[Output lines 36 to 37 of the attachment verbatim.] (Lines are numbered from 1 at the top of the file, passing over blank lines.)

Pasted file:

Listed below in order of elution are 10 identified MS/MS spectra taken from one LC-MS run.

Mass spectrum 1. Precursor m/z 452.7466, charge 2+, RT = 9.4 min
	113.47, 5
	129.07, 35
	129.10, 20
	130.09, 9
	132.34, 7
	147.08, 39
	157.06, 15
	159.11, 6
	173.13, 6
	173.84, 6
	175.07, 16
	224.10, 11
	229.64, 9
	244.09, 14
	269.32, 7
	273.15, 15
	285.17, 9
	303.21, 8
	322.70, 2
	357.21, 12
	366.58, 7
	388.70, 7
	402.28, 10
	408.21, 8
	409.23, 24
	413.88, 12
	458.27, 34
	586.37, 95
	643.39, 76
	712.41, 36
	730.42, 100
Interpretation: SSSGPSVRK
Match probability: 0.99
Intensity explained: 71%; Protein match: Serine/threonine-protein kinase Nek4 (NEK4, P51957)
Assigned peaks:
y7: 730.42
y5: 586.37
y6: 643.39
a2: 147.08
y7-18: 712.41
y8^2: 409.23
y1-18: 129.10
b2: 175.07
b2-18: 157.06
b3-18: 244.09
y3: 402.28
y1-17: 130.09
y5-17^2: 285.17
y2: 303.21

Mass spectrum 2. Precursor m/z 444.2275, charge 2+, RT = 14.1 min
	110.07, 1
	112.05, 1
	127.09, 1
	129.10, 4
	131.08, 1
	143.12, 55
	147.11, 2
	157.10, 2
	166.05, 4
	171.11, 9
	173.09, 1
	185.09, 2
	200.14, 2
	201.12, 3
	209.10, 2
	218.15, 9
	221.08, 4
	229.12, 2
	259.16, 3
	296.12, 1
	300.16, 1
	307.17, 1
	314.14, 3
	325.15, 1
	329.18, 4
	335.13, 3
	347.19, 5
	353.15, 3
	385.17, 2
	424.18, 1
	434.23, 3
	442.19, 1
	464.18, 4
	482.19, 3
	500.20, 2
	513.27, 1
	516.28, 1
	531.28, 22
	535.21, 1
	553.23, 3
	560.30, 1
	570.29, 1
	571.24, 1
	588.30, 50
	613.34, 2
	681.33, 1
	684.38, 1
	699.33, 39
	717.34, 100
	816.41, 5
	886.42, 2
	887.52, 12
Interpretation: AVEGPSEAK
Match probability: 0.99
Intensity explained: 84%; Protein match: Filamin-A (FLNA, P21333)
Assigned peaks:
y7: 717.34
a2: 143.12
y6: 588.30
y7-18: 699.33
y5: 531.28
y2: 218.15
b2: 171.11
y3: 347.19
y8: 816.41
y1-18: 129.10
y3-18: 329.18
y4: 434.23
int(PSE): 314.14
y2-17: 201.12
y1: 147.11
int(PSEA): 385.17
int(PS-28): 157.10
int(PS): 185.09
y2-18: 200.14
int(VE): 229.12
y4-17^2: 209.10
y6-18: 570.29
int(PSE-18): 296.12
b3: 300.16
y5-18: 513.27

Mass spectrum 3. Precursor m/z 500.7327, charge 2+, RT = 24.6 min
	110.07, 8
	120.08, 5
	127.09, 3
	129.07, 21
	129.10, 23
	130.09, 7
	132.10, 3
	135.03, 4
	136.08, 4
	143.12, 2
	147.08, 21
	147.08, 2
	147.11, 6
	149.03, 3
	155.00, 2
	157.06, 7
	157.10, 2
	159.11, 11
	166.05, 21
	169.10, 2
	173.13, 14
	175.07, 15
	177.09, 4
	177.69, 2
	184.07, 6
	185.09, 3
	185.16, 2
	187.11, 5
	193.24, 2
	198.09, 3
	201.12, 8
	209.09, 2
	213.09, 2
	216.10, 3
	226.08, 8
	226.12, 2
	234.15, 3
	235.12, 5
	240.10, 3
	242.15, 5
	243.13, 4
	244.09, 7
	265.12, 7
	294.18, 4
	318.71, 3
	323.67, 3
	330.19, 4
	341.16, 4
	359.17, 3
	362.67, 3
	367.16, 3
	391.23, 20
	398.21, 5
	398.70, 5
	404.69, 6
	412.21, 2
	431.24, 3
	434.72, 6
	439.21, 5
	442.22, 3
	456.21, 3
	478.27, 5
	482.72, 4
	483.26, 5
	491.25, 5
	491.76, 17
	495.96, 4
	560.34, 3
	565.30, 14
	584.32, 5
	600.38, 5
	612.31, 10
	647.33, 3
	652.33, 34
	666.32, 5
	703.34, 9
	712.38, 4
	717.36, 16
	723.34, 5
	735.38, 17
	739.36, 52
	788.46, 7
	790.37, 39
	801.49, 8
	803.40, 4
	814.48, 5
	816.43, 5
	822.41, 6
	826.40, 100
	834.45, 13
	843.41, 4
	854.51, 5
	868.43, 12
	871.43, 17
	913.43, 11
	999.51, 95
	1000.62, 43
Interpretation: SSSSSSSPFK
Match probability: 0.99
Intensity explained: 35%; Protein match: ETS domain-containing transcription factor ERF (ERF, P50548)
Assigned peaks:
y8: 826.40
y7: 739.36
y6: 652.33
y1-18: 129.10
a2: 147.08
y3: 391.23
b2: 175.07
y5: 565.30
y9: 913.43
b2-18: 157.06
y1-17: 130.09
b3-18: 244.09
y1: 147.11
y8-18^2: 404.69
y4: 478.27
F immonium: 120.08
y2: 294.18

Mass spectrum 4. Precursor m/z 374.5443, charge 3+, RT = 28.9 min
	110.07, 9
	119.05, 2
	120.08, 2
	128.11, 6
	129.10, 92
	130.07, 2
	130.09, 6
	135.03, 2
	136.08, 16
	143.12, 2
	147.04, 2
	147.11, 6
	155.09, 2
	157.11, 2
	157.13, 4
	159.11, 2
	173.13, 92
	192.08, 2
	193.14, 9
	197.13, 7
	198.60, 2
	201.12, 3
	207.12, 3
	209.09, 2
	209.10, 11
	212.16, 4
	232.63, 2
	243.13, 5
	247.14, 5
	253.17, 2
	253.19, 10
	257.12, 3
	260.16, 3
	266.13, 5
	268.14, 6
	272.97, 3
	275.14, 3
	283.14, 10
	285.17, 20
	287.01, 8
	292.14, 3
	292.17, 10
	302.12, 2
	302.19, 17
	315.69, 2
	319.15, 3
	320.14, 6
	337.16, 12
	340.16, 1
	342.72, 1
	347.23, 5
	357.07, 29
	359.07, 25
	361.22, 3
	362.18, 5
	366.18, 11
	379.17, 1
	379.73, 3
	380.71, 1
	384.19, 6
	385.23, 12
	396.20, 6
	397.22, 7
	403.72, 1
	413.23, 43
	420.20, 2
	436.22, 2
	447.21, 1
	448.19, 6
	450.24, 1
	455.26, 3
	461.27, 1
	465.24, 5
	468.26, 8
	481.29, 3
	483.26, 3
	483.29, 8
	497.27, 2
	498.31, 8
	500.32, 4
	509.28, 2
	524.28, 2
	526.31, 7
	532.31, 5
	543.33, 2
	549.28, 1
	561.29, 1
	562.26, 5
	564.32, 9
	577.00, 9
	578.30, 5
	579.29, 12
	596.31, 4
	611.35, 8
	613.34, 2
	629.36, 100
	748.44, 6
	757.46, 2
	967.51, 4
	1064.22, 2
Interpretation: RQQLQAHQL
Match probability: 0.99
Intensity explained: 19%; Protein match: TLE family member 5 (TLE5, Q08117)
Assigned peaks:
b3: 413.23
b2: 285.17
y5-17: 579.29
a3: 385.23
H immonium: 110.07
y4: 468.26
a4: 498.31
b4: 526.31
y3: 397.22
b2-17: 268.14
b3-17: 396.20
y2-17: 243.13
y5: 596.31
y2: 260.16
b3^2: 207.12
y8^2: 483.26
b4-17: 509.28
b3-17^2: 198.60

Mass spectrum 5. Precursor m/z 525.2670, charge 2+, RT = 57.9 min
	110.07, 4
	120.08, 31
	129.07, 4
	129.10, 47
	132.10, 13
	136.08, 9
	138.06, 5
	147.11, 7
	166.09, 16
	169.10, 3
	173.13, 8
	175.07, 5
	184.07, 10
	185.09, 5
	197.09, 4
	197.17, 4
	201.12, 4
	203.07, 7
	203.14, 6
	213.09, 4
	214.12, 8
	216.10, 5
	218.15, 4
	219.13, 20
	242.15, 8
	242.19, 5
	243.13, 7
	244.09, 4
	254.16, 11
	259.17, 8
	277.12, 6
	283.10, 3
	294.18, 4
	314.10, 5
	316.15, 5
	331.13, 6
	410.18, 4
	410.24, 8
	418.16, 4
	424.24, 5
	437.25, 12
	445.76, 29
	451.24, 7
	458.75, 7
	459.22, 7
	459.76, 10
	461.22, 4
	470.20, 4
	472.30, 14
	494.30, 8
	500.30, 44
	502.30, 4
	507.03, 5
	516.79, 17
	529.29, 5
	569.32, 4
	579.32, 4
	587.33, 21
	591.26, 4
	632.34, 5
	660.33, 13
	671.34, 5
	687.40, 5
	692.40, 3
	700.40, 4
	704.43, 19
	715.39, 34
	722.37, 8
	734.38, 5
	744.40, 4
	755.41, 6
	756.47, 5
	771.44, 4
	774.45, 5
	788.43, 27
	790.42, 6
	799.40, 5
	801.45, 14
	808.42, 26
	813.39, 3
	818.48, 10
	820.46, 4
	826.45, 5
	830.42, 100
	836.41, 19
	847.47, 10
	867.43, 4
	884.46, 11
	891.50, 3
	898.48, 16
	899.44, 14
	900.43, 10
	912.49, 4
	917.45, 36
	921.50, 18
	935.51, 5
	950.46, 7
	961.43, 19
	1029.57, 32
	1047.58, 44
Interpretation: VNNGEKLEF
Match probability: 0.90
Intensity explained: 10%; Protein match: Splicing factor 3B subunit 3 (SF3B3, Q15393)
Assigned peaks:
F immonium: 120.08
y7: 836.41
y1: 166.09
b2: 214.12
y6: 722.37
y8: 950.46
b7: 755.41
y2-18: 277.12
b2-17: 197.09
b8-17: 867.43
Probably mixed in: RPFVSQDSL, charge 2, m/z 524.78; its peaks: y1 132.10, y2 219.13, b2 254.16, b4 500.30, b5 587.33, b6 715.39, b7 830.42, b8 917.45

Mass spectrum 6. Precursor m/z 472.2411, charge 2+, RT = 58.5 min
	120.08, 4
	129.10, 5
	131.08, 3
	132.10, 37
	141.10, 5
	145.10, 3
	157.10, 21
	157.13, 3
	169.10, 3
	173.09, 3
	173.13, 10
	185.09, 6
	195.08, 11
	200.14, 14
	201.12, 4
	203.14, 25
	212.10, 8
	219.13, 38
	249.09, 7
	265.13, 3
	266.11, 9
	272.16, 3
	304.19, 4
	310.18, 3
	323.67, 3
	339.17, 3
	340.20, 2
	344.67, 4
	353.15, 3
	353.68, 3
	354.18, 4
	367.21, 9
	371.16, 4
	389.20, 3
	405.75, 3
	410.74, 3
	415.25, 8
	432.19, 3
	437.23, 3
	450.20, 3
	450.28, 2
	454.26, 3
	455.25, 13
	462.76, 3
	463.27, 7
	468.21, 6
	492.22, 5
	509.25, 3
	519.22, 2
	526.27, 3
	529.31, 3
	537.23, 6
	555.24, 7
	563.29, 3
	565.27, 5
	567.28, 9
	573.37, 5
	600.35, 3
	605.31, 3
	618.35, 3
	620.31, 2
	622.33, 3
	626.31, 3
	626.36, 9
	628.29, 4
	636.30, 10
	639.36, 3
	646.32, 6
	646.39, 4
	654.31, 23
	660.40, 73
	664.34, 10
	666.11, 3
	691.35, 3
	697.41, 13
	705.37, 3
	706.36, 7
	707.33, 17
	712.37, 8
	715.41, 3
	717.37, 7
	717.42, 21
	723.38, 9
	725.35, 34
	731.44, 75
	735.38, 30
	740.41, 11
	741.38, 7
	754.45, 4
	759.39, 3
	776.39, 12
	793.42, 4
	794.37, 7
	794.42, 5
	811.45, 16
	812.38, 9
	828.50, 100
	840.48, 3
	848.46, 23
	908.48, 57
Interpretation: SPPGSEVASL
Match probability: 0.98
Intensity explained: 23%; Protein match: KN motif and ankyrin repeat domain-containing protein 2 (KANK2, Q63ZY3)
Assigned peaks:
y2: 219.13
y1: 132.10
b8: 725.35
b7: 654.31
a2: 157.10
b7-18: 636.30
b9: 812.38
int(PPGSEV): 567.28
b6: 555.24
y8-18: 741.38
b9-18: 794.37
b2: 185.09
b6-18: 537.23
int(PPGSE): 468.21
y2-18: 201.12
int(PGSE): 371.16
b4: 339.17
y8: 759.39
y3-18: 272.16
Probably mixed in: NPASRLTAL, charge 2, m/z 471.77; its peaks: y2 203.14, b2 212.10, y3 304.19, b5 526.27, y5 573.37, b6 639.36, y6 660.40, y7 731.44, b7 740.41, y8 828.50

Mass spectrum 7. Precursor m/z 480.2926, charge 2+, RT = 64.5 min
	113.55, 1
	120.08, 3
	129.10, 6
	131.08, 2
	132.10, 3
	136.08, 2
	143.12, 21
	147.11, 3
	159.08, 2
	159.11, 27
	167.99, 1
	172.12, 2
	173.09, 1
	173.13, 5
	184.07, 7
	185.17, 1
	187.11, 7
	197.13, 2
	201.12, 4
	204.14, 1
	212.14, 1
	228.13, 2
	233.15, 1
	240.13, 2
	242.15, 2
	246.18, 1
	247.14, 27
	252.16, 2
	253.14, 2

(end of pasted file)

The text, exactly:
Intensity explained: 71%; Protein match: Serine/threonine-protein kinase Nek4 (NEK4, P51957)
Assigned peaks: